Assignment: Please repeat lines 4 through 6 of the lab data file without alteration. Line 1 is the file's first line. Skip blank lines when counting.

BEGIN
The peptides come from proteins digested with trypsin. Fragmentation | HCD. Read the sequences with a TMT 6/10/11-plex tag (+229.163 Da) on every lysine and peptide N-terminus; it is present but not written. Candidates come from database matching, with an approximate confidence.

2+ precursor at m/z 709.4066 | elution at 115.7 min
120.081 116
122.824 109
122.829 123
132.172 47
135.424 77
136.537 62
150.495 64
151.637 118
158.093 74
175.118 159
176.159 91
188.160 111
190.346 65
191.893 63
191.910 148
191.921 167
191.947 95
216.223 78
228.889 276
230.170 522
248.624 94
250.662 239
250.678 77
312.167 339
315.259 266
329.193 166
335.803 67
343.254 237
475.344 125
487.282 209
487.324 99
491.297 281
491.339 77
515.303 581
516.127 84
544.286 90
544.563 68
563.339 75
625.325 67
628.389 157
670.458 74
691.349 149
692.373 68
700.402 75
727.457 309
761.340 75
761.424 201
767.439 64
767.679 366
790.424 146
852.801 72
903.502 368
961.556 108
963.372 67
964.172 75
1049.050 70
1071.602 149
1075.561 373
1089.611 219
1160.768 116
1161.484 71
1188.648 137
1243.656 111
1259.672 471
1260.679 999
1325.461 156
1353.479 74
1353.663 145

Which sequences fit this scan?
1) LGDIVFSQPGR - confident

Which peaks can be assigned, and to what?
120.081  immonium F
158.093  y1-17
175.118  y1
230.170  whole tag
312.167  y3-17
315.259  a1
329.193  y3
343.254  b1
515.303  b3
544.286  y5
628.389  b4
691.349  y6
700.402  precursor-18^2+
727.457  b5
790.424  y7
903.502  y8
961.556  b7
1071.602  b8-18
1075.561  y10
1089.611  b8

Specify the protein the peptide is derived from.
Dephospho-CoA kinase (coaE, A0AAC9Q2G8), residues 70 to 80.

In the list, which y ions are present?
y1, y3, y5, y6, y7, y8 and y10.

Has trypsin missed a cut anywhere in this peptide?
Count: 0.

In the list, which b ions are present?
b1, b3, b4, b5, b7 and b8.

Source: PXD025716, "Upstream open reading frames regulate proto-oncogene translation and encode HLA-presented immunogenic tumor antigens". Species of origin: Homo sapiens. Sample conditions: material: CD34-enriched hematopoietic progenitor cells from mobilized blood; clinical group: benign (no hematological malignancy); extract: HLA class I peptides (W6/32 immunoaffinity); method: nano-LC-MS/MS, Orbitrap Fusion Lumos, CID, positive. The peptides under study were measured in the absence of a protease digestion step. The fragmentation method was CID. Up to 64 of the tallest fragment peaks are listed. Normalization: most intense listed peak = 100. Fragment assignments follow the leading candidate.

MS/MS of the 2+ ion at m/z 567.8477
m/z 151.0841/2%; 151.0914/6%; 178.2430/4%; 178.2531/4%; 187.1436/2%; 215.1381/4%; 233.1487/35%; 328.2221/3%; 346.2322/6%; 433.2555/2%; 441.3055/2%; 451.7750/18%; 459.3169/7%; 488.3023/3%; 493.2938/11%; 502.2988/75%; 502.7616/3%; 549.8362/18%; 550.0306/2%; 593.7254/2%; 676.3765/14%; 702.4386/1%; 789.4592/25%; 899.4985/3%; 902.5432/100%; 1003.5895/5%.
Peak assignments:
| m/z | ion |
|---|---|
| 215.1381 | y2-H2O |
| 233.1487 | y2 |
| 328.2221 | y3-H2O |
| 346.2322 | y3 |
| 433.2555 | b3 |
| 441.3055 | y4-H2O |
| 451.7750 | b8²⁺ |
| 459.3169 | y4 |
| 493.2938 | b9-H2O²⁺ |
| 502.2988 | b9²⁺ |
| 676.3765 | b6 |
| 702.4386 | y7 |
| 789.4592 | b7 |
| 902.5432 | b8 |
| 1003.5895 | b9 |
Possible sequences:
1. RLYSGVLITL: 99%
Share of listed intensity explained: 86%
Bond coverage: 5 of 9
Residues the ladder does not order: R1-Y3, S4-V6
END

122.824 109
122.829 123
132.172 47